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Investing amid crisis: know the difference between what's happened and what's still to come: financial planner

Chris Manske, certified Financial Planner and 'The Prepared Investor' author joins Yahoo Finance to discuss how to manage your portfolio and what to watch out for in the markets amid COVID-19.

Video Transcript

JULIE HYMAN: Let's talk about what this post-election period now means for your portfolio, how you should be thinking about your personal investments. We're joined by Chris Manske. He's a certified financial planner and author of the book, "The Prepared Investor."

And this discussion is part of our financial advisors corner, presented by PIMCO. So Chris, has anything changed substantially for individual investors after this election? Is there anything they need to be keeping in mind, in terms of either the markets or perhaps the tax picture, given that it looks like we've got a President-elect Joe Biden, and as we try to sort of game out what his administration could do.

CHRIS MANSKE: Well, I think in the big picture, there is very little change. And as administrations come and go, a well diversified portfolio is going to do what the owner wants it to. But in the tactical picture, there's definitely specific things that investors right now want to be thinking about.

And I'd say the two biggest star one, do your homework first. Things have changed a bit. I mean, right off the top of my tongue is the possibility of a new tax bracket. You know, that's something that everybody is talking about. So make sure you've done your homework before you make purchases or sales. This December-- probably there won't be anything changed before the end of the year. But by next December, there could be some changes.

And then, the second would be know the difference between what's happened and what still is to come. It gets really exciting to talk about getting a company like Pfizer in your portfolio after it has already jumped, and everybody was excited about it. So be aware of what has already occurred and what is still to come.

MYLES UDLAND: And you know, Chris, you talked about doing your homework there. And maybe it's just that we're all too steeped in the world of business media, where it seems like there's an endless amount of financial content out there. But I guess with clients you talk to, does it seem like folks are more informed in general these days, that the information that's out there is allowing the current or new generation of investors to have an understanding of kind of the basics here, before they even come to a meeting with you?

CHRIS MANSKE: Well, I think it's a two edged sword. There's the joy of all the information at your fingertips. You can do a quick Google search. There's even people getting financial advice from TikTok these days.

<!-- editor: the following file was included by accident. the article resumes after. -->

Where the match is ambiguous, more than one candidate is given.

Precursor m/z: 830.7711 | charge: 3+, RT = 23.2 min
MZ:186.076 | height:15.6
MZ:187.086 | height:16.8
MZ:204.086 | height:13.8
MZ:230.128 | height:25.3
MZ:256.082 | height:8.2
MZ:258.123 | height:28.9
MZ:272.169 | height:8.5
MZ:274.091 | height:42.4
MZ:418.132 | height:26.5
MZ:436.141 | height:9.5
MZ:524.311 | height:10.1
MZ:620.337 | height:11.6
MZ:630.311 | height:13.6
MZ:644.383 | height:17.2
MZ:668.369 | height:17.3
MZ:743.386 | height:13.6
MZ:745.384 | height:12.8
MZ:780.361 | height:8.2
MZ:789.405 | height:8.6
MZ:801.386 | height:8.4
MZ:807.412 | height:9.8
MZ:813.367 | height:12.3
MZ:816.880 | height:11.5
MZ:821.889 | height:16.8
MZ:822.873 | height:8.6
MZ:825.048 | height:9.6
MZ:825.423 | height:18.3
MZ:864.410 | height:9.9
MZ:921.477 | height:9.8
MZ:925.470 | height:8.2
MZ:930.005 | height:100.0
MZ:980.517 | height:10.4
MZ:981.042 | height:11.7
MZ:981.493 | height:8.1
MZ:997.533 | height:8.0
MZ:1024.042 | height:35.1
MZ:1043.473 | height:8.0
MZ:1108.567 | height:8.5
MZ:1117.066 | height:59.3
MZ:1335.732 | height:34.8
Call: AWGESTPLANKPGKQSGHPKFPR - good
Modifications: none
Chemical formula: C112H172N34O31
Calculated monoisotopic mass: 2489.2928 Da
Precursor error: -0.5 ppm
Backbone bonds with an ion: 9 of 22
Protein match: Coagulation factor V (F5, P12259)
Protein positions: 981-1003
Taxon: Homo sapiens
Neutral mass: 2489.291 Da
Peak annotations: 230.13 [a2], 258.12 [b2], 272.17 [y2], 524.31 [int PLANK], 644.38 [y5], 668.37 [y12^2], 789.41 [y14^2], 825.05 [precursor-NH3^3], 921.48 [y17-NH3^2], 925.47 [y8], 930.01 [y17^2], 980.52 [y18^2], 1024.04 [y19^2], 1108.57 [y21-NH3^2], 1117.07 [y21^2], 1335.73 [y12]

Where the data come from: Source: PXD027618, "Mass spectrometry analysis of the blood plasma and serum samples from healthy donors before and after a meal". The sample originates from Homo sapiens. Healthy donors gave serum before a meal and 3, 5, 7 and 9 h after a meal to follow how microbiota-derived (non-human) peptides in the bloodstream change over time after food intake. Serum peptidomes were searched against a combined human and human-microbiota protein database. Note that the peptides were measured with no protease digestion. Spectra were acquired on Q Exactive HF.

And you know, this sounds a little bit odd. But it's also useful. You know, at the same time that there's a lot of information. It can be overwhelming, there is those specific questions with specific answers that they're right at people's fingertips.

And what's nice is the internet really is a leveling tool that you can use to your advantage. But if you end up spending three hours going into a rabbit hole, unable to tell the difference between fake news and what has already occurred, and what hasn't, you know, that's when it's probably good to bring in a third party, and you know, chat with them. And it doesn't have to be a financial advisor. It could just be someone you trust. You know, just get a friend or someone that you respect. Their opinion means something to you. And you know, having that second voice makes a lot of difference.

- Chris, there's been a lot of bullishness emerge on Wall Street after the election. How should an investor protect their portfolio that a lot of these strategists on Wall Street could be completely wrong?

CHRIS MANSKE: Well, that's a good point. The idea that the market is not for certain going up or not for certain going down is not a new one. So that preparation that people need to make, it's not specific to this moment. It's just be prepared.

In fact, I think that this is a lot like, you know, somebody who puts a spare tire on their car. And they practice changing their tire. They're not doing that just because of that one day they're going to drive somewhere. They're doing it, because they want it to always be in place. And it's the same with portfolio preparation.

There are specific steps that really every investor can easily take to make sure that they're ready for the fact-- it's not a question-- the fact that Wall Street could be wrong. There could be bullish moments. And there could be bearish moments. And it could go the other way. We need to be ready for it.